Matt
Thu, 02/07/2019 - 9:22am

Again Bones, these lines were usually paid for by the homeowners, builders and developers. Occasionally (rarely) by the the communities but not often. When the community does it they usually hit you with an assessment. I've paid for a lot of them myself and didn't ask the taxpayers for help! Why should the state pay for these and not mine?

Barry Visel
Wed, 02/06/2019 - 3:32pm

Great point Matt, made even more meaningfull when you realize many of those pipes were funded by state and federal grants and low interest loans in the first place (I wrote those kind of grants back in the 70’s when 80% grant dollars were doled out). Projects were built with other people’s tax dollars, but user rates were never set high enough to create a depreciation fund to replace them when their useful life expired. The state isn’t going to help people when their well or septic system fails, so why should those people support municipal systems through tax dollars. Snyder’s proposed user fee to fund water and sewer improvements was a good idea. We should not be spending state or federal tax dollars on local infrastructure projects (including that $20 million that went to a developer), especially when the locals won’t set rates high enough to cover future costs, including life cycle replacement.

Matt
Thu, 02/07/2019 - 9:43am

Barry so why do we want reward cities for not planning for eventual repairs and replacement? Or more likely spending those funds on other things things before the repairs are needed.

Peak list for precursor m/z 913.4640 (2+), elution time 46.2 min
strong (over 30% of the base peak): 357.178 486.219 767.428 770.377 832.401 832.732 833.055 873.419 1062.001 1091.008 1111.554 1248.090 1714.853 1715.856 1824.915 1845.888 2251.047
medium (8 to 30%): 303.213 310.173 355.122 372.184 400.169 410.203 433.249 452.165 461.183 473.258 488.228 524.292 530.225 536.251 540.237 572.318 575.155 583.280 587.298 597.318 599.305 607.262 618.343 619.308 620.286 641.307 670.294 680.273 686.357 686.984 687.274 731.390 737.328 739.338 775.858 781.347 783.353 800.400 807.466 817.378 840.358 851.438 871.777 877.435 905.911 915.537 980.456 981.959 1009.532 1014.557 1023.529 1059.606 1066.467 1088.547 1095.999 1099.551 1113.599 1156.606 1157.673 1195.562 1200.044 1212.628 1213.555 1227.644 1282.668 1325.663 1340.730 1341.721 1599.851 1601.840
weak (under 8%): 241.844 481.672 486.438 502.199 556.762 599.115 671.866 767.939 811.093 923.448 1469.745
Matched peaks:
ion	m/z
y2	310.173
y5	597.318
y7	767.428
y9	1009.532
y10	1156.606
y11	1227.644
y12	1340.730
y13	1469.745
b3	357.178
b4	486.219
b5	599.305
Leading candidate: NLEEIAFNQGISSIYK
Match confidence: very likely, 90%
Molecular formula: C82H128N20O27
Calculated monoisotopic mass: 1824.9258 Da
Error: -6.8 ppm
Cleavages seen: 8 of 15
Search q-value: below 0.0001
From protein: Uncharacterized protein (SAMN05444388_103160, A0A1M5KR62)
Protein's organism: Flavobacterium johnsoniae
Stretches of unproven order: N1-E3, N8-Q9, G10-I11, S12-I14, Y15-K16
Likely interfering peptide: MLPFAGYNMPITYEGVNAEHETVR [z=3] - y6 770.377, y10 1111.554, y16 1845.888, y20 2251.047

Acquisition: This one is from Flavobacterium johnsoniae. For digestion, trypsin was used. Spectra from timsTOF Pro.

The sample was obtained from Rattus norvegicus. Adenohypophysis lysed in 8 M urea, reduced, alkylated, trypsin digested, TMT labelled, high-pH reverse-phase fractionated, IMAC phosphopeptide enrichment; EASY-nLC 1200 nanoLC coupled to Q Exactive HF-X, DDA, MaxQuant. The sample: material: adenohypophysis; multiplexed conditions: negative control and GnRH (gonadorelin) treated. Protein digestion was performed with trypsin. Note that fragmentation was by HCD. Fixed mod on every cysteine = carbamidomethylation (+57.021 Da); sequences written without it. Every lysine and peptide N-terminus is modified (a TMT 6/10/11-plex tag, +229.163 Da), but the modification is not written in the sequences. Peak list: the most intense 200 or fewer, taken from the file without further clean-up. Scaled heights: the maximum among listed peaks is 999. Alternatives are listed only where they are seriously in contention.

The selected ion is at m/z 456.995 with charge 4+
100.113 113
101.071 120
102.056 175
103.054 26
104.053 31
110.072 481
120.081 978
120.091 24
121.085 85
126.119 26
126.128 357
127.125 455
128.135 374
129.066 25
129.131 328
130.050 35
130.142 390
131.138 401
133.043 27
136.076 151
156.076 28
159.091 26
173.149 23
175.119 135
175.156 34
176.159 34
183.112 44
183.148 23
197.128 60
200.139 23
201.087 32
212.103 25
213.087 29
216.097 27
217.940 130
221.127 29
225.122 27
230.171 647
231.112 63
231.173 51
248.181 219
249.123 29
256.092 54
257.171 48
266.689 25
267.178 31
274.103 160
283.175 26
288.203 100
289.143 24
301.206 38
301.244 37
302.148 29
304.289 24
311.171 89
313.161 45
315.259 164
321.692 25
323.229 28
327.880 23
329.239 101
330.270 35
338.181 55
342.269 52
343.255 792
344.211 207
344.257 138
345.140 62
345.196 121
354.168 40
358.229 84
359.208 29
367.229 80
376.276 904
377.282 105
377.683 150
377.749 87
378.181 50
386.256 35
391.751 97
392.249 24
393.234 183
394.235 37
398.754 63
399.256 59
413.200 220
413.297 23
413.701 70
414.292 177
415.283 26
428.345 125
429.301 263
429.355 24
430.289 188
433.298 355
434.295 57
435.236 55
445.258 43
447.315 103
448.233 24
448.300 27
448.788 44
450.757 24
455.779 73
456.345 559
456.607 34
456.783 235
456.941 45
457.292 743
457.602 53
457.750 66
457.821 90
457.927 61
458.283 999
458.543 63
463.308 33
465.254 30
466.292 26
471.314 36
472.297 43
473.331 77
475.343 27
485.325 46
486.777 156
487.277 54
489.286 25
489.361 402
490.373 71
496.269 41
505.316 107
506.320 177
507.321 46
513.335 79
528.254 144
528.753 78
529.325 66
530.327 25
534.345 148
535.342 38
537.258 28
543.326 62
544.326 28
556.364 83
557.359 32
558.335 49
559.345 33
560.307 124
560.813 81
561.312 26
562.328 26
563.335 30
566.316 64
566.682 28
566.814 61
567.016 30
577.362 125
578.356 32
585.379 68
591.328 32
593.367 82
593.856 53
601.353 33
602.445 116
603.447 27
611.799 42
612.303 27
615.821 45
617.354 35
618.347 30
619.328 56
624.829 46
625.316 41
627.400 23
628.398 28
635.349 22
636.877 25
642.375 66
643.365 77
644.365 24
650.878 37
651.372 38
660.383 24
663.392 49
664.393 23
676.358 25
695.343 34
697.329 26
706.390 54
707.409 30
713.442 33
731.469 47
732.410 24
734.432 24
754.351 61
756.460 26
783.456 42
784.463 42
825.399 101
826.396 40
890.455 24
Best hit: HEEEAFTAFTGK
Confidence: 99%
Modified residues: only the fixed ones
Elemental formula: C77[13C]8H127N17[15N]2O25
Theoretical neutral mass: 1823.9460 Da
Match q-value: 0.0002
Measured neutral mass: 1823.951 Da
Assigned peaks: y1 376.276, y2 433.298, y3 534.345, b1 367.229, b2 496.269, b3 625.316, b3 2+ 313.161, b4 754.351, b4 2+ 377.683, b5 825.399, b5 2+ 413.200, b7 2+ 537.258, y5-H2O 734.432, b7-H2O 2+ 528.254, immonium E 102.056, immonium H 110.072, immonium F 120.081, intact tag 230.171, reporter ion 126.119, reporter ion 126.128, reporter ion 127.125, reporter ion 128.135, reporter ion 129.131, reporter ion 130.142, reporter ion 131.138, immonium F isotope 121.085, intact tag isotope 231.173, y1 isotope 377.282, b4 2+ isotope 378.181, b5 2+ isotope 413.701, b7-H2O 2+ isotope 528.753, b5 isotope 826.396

Jeff
Wed, 02/06/2019 - 5:48pm

Where I live, whenever there is road project, water and sewer infrastructure is always replaced. I would assume the some of the funds are from some type of a community block grant. However by maintaining them in this way, you don't have to worry about aging infrastructure.

Arjay
Wed, 02/06/2019 - 12:39pm

The population of Michigan has degraded to the point where there is not enough income to tax the amount needed to support all the residents. When 25% of the population is on Medicaid, that is a huge red flag. A more normal amount of Medicaid recipients would be about 10%. Couple that with about 25 to 30% living in crumbling cities and it is a recipe for disaster. And for how many years has the population been declining? All does not bode well for Michigan. Eventually we will have 1 Representative and 2 Senators in Congress.

Mike
Wed, 02/06/2019 - 1:15pm

Bonnifer again has shown her integrity. Her and her staff at the Michigan Section of the American Water Works Association are out standing people. I am proud and pleased to be a member of the MI AWW.
Remember, Michigan chose to be the only state in the union to assure its residents that we will "get the lead out" as a Water Supervisor in a small underfunded City in Michigan, I am for it, but it will cost a great deal of money for our residents, money, they do not have enough of.

Don
Wed, 02/06/2019 - 5:41pm

and WHAT did Snyder the Snake and them republicans iLandsing do for 8 years,,, steal for the people!!!

Don
Wed, 02/06/2019 - 5:42pm

And Poison the city of Flint with Agent Orange!!!

Jeff
Wed, 02/06/2019 - 5:51pm

What they are missing is a lot of money had to be transferred to other areas due to federal mandates. This has a lot to do with the condition of the roads also.